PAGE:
But, before I move forward too much, let’s return to the “hot brass” issue.
Hot brass cases, ejected from autoloading pistols, often strike the divider and then bounce back in the direction of the shooter (When shooting “in the open,” this happens far less frequently.).
For untrained people, there are usually two safe options to exercise:
- Ignore it, and finish shooting as if nothing had happened.
- Holster the pistol (or safely place it on the table in front of them) and then step back off the line and out of the booth.
For trained people, who are properly dressed for the occasion, there is only one options to exercise:
- Ignore it, and finish shooting as if nothing had happened. I don’t know how many times I have looked down after firing a string of shots to see a .45 ACP case hung up in a fold of my shirt or in a pocket (Note: wear shirt with pocket flaps to prevent the latter from happening).
The real danger is when a naive range customer immediately reaches down (forward or backward) to get that hot case away from the skin, using the hand that still has the pistol in it! In so doing, the pistol will invariably be pointed in multiple unsafe directions, which could be the booth next door and the one that you or I may be shooting from! I am sure that “range accidents” have happened as a result of that.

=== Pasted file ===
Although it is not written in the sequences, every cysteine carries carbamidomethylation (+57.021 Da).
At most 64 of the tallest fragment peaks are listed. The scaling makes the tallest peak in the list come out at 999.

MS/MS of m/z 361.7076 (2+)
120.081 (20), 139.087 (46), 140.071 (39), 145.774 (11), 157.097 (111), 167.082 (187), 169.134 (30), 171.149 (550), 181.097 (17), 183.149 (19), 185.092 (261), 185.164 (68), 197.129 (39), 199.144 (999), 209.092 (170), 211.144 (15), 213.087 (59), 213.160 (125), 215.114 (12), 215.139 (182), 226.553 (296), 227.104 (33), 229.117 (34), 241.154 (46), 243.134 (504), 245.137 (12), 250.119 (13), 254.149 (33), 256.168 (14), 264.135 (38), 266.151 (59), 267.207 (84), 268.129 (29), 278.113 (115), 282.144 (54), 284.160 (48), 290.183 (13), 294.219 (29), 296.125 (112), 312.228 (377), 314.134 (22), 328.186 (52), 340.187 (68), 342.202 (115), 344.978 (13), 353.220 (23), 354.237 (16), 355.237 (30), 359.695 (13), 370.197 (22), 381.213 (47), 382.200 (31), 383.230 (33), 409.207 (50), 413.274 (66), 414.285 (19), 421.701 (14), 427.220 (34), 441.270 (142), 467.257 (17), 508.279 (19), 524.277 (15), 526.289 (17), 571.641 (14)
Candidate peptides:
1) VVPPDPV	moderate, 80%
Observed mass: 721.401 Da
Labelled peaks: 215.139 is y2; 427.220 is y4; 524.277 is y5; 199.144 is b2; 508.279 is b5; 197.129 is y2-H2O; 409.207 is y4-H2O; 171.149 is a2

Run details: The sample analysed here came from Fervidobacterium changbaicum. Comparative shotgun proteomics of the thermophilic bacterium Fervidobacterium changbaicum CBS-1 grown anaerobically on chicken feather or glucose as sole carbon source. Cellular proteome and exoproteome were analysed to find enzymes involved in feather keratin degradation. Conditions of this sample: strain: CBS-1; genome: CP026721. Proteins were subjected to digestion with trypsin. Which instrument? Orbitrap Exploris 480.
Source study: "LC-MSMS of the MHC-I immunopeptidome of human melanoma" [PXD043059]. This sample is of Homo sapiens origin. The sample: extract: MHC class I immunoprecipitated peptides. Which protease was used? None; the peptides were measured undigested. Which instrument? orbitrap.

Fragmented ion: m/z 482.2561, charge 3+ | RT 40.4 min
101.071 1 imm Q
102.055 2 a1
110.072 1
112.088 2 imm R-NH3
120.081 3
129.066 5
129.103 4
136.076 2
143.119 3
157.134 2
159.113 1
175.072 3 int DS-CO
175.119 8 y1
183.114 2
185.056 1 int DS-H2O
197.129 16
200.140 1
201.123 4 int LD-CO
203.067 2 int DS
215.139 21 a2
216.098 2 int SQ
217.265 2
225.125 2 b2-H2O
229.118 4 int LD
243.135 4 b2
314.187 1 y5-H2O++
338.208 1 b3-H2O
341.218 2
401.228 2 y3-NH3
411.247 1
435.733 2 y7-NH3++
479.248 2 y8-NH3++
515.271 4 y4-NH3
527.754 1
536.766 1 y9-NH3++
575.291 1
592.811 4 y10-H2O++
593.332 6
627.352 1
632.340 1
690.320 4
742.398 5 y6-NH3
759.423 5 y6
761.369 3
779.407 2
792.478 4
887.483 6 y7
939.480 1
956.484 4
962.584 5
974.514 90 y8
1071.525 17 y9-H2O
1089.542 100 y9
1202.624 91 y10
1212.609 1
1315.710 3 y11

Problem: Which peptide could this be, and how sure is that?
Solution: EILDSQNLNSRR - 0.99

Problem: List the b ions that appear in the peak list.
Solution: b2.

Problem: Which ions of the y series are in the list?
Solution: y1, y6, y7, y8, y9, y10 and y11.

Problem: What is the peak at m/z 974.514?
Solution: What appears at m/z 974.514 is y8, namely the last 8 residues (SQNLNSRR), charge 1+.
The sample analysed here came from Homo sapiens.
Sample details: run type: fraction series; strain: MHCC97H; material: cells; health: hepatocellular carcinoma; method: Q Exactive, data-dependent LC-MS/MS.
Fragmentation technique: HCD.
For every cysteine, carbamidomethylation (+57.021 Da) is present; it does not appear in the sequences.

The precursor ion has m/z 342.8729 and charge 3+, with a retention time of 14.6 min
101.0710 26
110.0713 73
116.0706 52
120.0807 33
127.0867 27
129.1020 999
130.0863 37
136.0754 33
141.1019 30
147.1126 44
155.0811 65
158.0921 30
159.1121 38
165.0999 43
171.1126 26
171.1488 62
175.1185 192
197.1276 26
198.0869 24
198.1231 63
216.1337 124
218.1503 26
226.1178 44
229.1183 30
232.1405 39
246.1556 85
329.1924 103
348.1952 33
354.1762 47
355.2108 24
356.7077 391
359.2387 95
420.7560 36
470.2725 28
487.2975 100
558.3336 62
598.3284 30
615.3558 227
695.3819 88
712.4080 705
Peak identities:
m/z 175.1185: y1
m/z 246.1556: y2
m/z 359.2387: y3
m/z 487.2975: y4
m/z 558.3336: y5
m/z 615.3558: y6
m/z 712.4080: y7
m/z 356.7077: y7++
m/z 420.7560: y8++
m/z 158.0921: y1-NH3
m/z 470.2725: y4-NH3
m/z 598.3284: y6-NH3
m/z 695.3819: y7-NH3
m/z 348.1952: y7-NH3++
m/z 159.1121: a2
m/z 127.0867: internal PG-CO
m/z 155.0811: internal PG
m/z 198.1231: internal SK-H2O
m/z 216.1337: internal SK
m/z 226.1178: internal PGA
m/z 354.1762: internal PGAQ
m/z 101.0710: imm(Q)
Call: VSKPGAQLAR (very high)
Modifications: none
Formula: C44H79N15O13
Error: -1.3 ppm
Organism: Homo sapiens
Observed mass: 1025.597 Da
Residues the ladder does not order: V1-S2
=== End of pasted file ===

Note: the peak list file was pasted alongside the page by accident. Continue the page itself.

When a professional athlete dresses for play, they are doing whatever possible to protect themselves. We should be doing no less each time we go to the range or attend a training session. The proper shooting support gear, and the proper protective gear and clothing should always be worn. I do have to admit that I have not yet considered neoprene gloves and a medical mask, but I am certainly not going to discount doing so.
Whether your range is indoors or outdoors, it is still up to us to determine our own safety and still enjoy the moment. I think that we have all, at one time, been to a range (business or otherwise) where the whole thing was just unsafe, but we continued anyway.
Be smart, shoot safe!